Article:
Deliberate Clarity: The Thermals and The Seventh Seal

Last night I watched the Ingmar Bergman film The Seventh Seal. It’s probably the first european art movie I had ever heard of, and it carries a ponderous reputation. I’m happy to report that this is not the case. The film practically zips along–its examination of faith and death is bracing, not headache-inducing. My teenage cousins, who happen to be staying with me this week, joined in watching and enjoyed themselves. It was funny, even.

Of course, the film does not have a fluffy subject. The Seventh Seal is the story of a medieval knight, back from the crusades, returning to his home amidst the Black Plague. As he plays a game of chess with Death, our knight struggles with the nature of faith.

Creator Ingmar Bergman makes the concerns of the film readily apparent. Instead of concealing his knight’s religious inquiries in other language, the knight just comes right out and says he wants proof of God’s existence. Instead of hinting that the knight desires to accomplish one good task before dying, he has the knight announce this aim. This straightforwardness reminds me a lot of the most recent album by The Thermals, Now We Can See, which tackles similar issues with a deliberate clarity.* Nearly every tune addresses death and dying, right out in the open, in a midtempo pace.

A lack of subtlety usually offends. When an artwork is unsubtle, it usually gets repetitive and doesn’t nourish the brain. So how does Bergman (or The Thermals) pull it off? In part, I think it’s because both are searching for clarity. The quest to understand has made them better communicators. They cast their artistic nets widely to improve their yield. But each also juxtaposes the search for meaning against more complex systems. If the knight seems like a point A to point B kind of guy, this is because he so strongly contrasts with the story’s ritualistically tangled (and member-hungry) Catholic church. If The Thermals feel so clean-cut, it’s in part because their peers in independent music have developed such highly orchestrated, obscurantist sound-poems.** But that’s not the sum of it. Both Bergman and The Thermals drive their clarity to the brink of enlightenment, but ultimately come up empty-handed. Unlike other unsubtle works, the ultimate meaning of death is never revealed. They haven’t got it figured out.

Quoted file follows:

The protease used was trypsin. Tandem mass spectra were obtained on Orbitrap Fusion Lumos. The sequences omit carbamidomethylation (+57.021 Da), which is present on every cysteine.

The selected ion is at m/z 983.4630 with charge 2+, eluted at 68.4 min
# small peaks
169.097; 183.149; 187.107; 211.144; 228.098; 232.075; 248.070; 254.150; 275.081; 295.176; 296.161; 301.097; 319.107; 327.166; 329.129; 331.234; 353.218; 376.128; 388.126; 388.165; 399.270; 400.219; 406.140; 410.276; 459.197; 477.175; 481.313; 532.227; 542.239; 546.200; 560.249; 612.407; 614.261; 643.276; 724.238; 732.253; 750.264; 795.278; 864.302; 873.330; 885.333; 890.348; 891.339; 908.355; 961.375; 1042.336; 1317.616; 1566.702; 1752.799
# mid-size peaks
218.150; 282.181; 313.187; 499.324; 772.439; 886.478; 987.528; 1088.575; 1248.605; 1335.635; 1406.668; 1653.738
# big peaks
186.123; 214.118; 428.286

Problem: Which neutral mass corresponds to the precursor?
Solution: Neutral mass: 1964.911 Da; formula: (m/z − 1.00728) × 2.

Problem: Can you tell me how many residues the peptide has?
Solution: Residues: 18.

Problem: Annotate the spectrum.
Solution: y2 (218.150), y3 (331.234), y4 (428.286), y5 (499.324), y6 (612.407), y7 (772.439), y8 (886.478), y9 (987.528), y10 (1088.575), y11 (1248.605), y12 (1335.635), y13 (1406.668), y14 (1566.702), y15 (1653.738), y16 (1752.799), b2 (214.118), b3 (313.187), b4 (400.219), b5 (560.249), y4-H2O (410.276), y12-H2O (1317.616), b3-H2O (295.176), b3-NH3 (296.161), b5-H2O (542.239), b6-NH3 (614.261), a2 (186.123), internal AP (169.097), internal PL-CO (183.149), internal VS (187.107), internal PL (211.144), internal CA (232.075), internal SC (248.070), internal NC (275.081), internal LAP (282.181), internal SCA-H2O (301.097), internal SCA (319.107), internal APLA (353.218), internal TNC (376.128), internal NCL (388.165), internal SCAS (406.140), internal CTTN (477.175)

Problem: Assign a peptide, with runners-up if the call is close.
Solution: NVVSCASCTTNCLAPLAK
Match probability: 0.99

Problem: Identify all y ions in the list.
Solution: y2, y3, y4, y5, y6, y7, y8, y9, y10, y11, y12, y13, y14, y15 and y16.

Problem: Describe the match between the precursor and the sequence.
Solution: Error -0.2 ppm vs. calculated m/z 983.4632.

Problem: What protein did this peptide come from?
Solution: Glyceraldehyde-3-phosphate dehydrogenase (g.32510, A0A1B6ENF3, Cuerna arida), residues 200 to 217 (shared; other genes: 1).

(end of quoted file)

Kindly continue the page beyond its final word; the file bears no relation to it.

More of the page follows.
I’m still struggling with this concept of the Satisfying, Unsubtle Work. Do you have an example? Please write in.

*I wonder if they’re Bergman fans. The previous Thermals album concerned the distortions of religious zealoutry, which is certainly on Bergman’s mind.

** I like a lot of these obscurantist sound-poems, and even feel a bit ashamed for enjoying an album like Now We Can See, which seems so musically unadventurous and unprogressive in comparison. Then I get ashamed for being ashamed in the first place. Oh, it’s so complicated to be me!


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July 2009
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